I have a neighbour who disapproves of everything I do. She’s very religious and she’s always letting me know it. Her disapproval of me is very obvious. The look on her face says it. What’s annoying is that she half tries to hide it, but it’s so obvious. She’ll mention something that was said at Mass and then she’ll say, casual like, were you there? Knowing that I wasn’t, so she can feel superior. She often brings up how much she loves God! I know that's an accusation of me. If I starting loving God would I begin to look like her? I don’t feel anything whenever I think about God. Seriously how could anyone love God? I know that priests are always talking about it, but I never heard anyone else except that woman talking about it. I look at your website sometimes when I come across it, I go for the question and answer part. Could you write something about what I told you? Ellen
I'll say the most important thing first: the Christian faith is first and foremost about God loving us, not about us loving God. Here is St John saying so: “This is love: not that we have loved God, but that God loved us” (1 John 4:10). We should look a bit more loved-up, then. Nietzsche famously made that point: ““I will believe in your redeemer when you look a bit more redeemed”. He was to have an unlikely ally in a future pope. Pope Francis said that some Christians look like people “who have just come back from a funeral,” or “like Lent without Easter,” “pessimists, sourpusses… defeated generals” (Evangelii Gaudium).
If you would like to halt the flow of self-congratulation on the part of your neighbour, any of those phrases would be helpful. There is much more. We all create God in our own image, returning the compliment. But there are many wonderful writings in the tradition to shake us out of that delusion. For example: “This is the final human knowledge of God: to know that we do not know God” (St Thomas Aquinas); or Meister Eckhart, who said, “I pray God to rid me of God.” (He meant all ideas and images of God.) Or the great Jesuit writer of the 18th century, J.-P. de Caussade, who prayed to God: “Arouse us and confuse us. Shatter all our illusions and plans so that we lose our way and see neither path nor light until we have found you.”
The ego’s God is always accommodating, being our own projection. He always confirms our views and supports us against our enemies. He saves us the trouble of searching for God, because he is already in our possession. He reassures us, keeps us warm and comfortable. It is easy to love him. He is the roof of the house of ego.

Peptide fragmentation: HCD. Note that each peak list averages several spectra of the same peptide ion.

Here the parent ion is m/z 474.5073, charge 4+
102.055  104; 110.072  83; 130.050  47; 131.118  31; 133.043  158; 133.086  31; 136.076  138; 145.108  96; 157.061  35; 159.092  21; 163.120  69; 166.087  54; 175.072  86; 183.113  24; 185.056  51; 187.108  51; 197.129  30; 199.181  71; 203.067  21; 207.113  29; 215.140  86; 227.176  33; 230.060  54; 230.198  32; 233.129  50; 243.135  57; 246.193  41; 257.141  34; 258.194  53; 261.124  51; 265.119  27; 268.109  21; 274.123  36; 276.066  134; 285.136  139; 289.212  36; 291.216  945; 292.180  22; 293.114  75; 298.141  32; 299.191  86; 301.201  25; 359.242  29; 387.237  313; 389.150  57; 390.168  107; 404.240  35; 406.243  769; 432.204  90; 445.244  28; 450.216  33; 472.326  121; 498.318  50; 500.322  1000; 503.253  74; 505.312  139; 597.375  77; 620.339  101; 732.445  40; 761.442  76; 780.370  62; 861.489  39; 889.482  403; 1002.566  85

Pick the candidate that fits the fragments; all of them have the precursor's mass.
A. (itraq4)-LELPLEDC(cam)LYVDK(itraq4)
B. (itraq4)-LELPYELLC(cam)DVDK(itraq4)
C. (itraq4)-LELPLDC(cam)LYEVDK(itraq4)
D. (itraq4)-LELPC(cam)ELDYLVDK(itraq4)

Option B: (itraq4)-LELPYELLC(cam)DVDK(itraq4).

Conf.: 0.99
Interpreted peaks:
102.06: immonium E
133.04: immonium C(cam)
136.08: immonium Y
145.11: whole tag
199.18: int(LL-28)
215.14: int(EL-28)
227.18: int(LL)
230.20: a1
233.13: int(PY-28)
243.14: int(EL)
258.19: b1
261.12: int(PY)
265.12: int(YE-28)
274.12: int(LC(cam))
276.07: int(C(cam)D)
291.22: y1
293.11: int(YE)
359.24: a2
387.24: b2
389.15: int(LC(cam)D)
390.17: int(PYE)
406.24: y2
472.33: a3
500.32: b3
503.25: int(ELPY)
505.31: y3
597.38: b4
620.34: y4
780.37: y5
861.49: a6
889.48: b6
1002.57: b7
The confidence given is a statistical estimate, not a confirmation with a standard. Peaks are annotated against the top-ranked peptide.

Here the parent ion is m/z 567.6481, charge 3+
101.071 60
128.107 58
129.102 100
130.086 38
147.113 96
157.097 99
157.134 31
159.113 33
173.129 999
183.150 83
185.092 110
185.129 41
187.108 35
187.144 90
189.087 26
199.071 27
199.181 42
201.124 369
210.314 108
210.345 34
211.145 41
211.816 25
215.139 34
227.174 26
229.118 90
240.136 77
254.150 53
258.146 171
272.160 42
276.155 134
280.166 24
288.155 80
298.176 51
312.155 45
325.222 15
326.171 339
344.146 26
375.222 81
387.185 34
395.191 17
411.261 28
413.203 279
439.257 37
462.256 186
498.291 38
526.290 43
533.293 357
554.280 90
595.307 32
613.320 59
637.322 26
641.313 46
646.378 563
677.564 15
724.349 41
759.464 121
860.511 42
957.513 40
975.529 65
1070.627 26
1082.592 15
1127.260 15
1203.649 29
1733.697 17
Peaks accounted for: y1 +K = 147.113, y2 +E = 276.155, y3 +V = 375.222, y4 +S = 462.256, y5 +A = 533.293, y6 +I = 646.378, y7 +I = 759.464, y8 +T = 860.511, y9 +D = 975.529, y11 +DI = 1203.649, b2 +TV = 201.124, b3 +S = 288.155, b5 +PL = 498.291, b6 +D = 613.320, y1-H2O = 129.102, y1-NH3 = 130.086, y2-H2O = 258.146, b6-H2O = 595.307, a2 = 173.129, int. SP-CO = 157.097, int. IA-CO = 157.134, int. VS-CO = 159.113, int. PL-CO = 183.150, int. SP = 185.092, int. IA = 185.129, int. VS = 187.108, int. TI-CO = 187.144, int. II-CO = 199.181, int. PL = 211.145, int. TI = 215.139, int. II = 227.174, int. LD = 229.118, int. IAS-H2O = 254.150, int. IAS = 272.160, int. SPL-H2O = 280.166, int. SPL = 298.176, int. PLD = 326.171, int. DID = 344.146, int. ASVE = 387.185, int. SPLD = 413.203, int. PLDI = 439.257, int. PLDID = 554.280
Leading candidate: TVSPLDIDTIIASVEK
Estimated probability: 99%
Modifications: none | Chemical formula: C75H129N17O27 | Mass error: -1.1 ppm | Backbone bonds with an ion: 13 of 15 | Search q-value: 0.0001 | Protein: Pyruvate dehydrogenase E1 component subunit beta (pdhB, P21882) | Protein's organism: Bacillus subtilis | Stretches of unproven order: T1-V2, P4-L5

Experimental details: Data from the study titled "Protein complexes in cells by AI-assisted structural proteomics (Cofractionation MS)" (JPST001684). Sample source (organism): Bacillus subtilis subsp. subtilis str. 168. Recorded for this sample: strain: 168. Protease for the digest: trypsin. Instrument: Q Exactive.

“I don’t feel anything whenever I think about God,” you wrote. That's a good place to start. If you were starting from a feeling, you would have the task of shaking it off before really searching. Try to forget about the ego’s God and look elsewhere.
But where? In our true nature. What’s that? Our identity as Christ’s Body. A Christian has every right to say with St Paul, ‘It is no longer I who live, but Christ lives in me.’ (Galatians 2:20). We are Christ’s Body; that is the deepest layer of our being; it is our true nature, our real identity, deeper than the ego. Buddhists speak about the Buddha-nature as the true reality of every being; Christians have every right to speak about the Christ-nature as the true reality of every Christian, glimpsed whenever the ego loosens its hold. Buddhists also speak about ‘Buddha-mind’. Likewise, Christians have every right, with St Paul, to speak about the ‘Christ-mind’: “We have the mind of Christ” (1 Corinthians 2:16). It would be wonderful to see those two phrases in circulation: the Christ-nature and the Christ-mind.
What kind of knowledge can you have of your true nature? Full lights? No, just glimmers now and then, if you are blessed. But mostly it is invisible, as if it weren't there at all. But it is there, and you are expressing it even if you are not aware of it. Whenever you do or say or think something that is not an expression of ego, it is an expression of your true nature. Do you ‘long’ for God? Do you ‘thirst’ for God? No, not at all, you say. But are you sure? Every creature has a homing instinct for God, said the mediaevals theologians. The salmon finds its way back to the very place where its life began. That instinct is working in us too, below the level of consciousness usually. ‘Final causality’, the mediaevals called it. In that dark mysterious dimension of your being you are surely longing for God, thirsting for God.
When the alarm clock goes off in the morning I immediately begin to say Psalm 62. It is a way of allowing the Christ-nature to be the first expression of the day. It is a push-off gesture to the ego.
O God, you are my God, for you I long;
For you my soul is thirsting.
My body pines for you
Like a dry, weary land without water.
So I gaze on you in the sanctuary
To see your strength and your glory.
For your love is better than life,
My lips will speak your praise.
So I will bless you all my life,
In your name I will lift up my hands.
My soul shall be filled as with a banquet,
My mouth shall praise you with joy.
On my bed I remember you.
On you I muse through the night
For you have been my help;
In the shadow of your wings I rejoice.
My soul clings to you;
Your right hand holds me fast.
Why not print it out and keep it on your bedside locker? In a short time you will know it by heart. Don’t expect to feel those sentiments, but know that they are the truth about you at a mysterious level. That is not the emotion of love, but it is love in a deeper sense: God's love attracting us back to our source. God first attracts us to Jesus, then Jesus completes the process; he is the Way: “No one can come to me,” he said, “unless drawn by the Father who sent me” (John 6.44).
Good luck with your neighbour, Ellen. No need to bother about her foibles; sooner or later she too will be pulled out of the orbit of her ego. You’ll be the first to notice the change.